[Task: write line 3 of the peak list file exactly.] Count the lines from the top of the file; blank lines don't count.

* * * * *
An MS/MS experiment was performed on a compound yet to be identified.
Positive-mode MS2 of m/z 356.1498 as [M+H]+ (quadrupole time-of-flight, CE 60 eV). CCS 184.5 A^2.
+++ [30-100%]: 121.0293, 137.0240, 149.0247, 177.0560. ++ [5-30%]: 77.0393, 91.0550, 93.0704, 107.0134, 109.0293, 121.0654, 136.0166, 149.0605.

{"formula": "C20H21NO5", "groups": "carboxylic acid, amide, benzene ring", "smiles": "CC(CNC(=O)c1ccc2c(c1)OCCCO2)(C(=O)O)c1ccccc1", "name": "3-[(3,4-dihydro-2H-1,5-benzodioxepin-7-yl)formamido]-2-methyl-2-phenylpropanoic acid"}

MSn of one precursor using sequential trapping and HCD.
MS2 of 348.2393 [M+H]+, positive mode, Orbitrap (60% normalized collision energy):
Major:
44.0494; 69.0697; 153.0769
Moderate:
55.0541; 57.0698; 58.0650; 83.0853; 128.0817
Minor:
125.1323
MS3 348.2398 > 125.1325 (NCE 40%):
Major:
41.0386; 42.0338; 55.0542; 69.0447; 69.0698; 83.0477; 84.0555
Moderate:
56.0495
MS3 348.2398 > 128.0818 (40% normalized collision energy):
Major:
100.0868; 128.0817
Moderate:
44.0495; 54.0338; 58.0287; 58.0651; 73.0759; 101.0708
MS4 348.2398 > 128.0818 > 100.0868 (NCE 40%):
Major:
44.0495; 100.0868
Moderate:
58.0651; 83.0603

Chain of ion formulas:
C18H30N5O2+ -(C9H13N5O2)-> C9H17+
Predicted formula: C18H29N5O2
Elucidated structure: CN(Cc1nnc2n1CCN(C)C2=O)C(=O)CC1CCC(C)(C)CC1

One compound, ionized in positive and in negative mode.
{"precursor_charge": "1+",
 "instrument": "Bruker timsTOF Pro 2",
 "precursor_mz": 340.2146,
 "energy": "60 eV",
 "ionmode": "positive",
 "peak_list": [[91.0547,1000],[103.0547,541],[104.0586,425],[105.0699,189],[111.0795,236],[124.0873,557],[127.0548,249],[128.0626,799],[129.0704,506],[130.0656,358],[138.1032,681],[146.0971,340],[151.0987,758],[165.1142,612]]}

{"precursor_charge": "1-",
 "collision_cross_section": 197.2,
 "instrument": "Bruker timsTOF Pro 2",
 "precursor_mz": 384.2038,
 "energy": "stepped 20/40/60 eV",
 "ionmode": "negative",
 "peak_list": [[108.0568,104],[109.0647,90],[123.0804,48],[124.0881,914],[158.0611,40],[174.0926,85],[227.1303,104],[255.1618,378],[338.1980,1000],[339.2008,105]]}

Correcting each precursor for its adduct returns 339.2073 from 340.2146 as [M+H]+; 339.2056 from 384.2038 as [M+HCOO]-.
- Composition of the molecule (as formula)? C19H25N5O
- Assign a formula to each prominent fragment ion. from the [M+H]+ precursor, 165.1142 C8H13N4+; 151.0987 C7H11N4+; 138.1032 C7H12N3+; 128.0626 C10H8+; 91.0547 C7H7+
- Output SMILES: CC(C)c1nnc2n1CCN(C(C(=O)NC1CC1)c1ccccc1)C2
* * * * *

+++ [30-100%]: 121.0293, 137.0240, 149.0247, 177.0560. ++ [5-30%]: 77.0393, 91.0550, 93.0704, 107.0134, 109.0293, 121.0654, 136.0166, 149.0605.